Although common economic wisdom suggests that government bailouts are inefficient because they reduce incentives to avoid failure and induce excessive entry by marginal firms, in practice bailouts are difficult to avoid for systemically significant enterprises. Recent experience suggests that bailouts also induce litigation from shareholders and managers complaining about expropriation and wrongful termination by the government. Our model shows how governments can design tax-financed corporate bailouts to reduce these distortions and points to the causes of inefficiencies in real-world implementations such as the Troubled Asset Relief Program. Bailouts with minimal distortion depend critically on the government’s ability to expropriate shareholders and terminate managers.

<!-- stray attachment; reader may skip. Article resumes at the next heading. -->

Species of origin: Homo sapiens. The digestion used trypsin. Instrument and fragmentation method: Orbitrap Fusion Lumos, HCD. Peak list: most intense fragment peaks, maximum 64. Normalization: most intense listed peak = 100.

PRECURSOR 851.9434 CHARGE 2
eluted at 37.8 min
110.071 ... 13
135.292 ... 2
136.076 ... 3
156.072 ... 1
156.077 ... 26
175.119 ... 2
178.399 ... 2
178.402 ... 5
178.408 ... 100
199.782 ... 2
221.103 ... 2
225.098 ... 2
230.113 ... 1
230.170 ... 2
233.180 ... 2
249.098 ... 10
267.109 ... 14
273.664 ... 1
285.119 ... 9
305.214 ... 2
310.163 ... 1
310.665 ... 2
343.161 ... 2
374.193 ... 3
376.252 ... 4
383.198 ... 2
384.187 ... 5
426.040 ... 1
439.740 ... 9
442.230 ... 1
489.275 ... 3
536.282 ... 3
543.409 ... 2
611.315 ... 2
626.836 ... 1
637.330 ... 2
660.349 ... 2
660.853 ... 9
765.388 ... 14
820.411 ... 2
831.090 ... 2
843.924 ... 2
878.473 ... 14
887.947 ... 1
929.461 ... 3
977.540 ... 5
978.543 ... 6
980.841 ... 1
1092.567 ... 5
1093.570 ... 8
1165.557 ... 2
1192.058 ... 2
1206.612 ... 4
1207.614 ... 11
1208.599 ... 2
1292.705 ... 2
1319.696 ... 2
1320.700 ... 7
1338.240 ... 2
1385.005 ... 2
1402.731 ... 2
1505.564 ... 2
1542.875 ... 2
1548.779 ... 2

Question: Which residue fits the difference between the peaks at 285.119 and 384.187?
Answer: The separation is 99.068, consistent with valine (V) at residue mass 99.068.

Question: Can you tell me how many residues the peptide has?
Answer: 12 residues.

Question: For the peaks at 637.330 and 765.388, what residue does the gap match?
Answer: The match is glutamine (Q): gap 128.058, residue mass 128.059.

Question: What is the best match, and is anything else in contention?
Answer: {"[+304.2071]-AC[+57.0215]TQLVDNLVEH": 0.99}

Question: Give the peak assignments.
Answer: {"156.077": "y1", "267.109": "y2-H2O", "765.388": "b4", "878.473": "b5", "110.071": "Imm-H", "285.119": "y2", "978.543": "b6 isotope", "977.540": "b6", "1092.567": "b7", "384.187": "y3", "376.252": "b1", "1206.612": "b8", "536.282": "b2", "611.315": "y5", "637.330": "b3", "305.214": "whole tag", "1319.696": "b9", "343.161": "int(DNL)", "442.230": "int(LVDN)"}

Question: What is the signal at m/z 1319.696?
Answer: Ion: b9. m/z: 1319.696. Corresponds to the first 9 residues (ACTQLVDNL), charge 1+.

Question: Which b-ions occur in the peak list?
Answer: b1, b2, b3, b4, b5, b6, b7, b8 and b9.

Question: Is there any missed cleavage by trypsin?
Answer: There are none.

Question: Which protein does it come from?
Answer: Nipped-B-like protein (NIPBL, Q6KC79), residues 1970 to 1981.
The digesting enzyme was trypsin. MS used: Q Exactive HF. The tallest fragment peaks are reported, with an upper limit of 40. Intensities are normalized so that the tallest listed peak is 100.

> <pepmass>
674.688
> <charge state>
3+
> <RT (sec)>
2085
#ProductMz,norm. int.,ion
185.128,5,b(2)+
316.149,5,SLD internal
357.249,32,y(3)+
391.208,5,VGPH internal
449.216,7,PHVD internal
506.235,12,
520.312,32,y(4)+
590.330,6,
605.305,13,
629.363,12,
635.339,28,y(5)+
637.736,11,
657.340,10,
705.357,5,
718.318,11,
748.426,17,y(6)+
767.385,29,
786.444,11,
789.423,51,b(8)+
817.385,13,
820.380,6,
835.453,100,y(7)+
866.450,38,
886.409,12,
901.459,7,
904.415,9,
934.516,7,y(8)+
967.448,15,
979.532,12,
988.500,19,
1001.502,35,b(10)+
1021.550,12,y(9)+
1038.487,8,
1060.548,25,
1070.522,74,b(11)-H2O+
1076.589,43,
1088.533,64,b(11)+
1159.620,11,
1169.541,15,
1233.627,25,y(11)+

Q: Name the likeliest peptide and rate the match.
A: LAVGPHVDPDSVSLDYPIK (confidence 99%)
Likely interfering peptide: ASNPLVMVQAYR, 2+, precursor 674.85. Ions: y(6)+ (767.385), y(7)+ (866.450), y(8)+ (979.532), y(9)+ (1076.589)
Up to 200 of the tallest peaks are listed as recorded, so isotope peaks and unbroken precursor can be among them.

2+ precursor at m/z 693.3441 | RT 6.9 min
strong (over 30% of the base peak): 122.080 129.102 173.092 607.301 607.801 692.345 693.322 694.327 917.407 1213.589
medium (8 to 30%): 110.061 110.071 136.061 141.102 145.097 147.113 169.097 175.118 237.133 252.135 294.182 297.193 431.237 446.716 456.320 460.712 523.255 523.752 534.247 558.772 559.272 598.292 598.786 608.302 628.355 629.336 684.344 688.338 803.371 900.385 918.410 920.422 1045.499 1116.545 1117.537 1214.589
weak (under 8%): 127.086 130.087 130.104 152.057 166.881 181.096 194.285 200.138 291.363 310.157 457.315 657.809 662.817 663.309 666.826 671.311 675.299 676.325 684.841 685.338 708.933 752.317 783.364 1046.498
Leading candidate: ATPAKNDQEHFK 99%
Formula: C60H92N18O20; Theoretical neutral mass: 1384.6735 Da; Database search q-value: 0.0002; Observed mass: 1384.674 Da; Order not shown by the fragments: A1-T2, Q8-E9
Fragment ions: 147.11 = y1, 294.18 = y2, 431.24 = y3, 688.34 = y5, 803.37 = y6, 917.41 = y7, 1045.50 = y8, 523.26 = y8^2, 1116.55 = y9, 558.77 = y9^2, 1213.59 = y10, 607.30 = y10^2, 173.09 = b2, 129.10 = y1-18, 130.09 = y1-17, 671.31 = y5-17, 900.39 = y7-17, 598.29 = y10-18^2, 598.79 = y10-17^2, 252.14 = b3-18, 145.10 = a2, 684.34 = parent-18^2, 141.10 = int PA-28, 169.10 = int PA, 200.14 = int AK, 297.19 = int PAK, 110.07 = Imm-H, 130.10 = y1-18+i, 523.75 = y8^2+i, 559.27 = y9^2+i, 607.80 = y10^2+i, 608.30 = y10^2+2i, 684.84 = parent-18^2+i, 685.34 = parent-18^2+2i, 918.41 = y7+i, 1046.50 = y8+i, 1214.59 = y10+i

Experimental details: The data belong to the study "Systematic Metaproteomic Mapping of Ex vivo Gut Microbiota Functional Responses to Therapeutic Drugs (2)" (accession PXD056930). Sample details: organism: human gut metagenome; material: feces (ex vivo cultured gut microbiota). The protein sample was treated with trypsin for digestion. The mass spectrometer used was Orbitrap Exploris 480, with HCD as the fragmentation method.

Banking and Finance Law | Business Organizations Law | Law | Law and Economics
Antonio E. Bernardo, Eric L. Talley & Ivo Welch,
Designing Corporate Bailouts,
Journal of Law & Economics, Vol. 59, p. 75, 2016
Available at: https://scholarship.law.columbia.edu/faculty_scholarship/1839